The Americans with Disabilities Act (ADA) By: Kristen Baker, Christine Bartelt and Fay Chuang.
Published byModified over 5 years ago
Presentation on theme: "The Americans with Disabilities Act (ADA) By: Kristen Baker, Christine Bartelt and Fay Chuang."— Presentation transcript:
The Americans with Disabilities Act (ADA) By: Kristen Baker, Christine Bartelt and Fay Chuang
What is the purpose of the ADA? The ADA was established on July 26, 1990. The ADA is a set of laws that was put in place to eliminate discrimination against individuals with disabilities, including people who are deaf and hard of hearing. Provides “enforceable standards addressing discrimination.” The ADA helps 43 million Americans with disabilities. About 24 million of these people have a hearing loss.
What is a Disability? A physical or mental impairment that greatly impacts the “major life activities” and “major bodily functions” of an individual. “Major life activities” include: Caring for oneself, performing manual tasks, seeing, hearing, eating, sleeping, walking, standing, lifting, bending, speaking, breathing, learning, reading, communicating and working.
Areas covered under ADA Stores, businesses, and public accommodations Telecommunications Employment Medical treatment State and local governments, courts and attorneys
What does this mean for you? 1. Stores, Businesses and Public Accommodations Public places (stores, businesses, airports, movie theaters, concert halls, libraries, restaurants, etc.) all need to provide auxiliary aids or services for deaf and hard of hearing individuals. Some examples of auxiliary aids are a pen and piece of paper,TDDs/TTYs and ALDs. Services may include qualified interpreters and closed captioning.
2. Telecommunications Telecommunications Relay Services (TRS), Video Relay Services, or Internet Protocol(IP)- Relay Services are government funded services that make communication via technological devices easier. Individuals with hearing loss can contact standard phone/internet users using a TDD (telecommunications device for the deaf), TTY (teletype typewriter) and other assistive telephone/computer devices.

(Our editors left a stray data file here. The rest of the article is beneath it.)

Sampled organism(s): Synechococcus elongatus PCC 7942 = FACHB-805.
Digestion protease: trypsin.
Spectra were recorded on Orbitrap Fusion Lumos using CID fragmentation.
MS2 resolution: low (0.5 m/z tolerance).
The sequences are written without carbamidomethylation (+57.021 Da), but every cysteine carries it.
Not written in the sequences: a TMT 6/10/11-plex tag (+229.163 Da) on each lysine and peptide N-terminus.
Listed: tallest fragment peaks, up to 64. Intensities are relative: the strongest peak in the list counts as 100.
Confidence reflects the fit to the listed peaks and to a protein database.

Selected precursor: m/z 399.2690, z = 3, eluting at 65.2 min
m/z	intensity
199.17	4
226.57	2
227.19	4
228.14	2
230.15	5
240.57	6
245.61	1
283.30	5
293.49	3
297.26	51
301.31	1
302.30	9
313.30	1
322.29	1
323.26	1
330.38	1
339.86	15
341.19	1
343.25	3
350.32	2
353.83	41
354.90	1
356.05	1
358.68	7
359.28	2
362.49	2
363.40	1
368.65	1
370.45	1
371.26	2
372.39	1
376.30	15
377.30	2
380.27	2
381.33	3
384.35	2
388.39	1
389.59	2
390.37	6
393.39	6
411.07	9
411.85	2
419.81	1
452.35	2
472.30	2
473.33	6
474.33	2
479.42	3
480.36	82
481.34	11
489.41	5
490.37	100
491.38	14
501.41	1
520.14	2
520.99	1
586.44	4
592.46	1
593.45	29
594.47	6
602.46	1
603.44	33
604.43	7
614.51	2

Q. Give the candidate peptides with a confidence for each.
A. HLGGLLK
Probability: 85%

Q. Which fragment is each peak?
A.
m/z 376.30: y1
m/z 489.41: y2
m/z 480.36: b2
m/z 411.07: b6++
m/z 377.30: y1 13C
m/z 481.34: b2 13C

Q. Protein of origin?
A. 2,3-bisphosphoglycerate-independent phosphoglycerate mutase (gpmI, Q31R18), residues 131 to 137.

3. Employment Employers cannot discriminate during the application process,hiring, firing,employee training, compensation/position review or deny a disabled employee benefits due to his/her disability. An individual with a disability should be able to perform the basic tasks associated with the job without help. Reasonable accommodations must be made by the employer. A job should be adjusted, whenever possible, to allow a disabled individual the opportunity to perform their job duties successfully.
4. Medical Treatment Any medical treatment center receiving government money must provide certain services to the deaf and hard of hearing. The individual must be able to communicate with doctors and nurses in their preferred communication mode (i.e. English, Spanish, ASL, fingerspelling, manually coded English, speech reading etc.) The hospital can NOT charge extra fees for providing these accommodations. Special accommodations must be requested in advance. Private practice doctors must also provide accommodations at no additional cost. *Family members are not acceptable interpreters.*
5. State and Local Government, Courts, Attorneys Individuals with a hearing impairment must be able to participate in all government services. The agency in question must provide auxiliary aids and services, but they must be requested in advance. The aids and services must be paid for by this agency. For example, a deaf person is entitled to have an interpreter (at no cost) if he/she will be in a court trial.
Other ADA sections Fair Housing Act Voting Accessibility for the Elderly and Handicapped Act Individuals with Disabilities Education Act –IDEA requires public schools to provide a free public education to all eligible children with disabilities in the least restrictive environment appropriate to their individual needs. An Individualized Education Programs (IEP) is made to reflect each child’s needs. Rehabilitation Act
ADA The ADA is a “complaint driven law” Be aware of your rights and report any ADA breaches Advocate for yourself Ask for available assistive devices and services Educate those in your community about the ADA and what it requires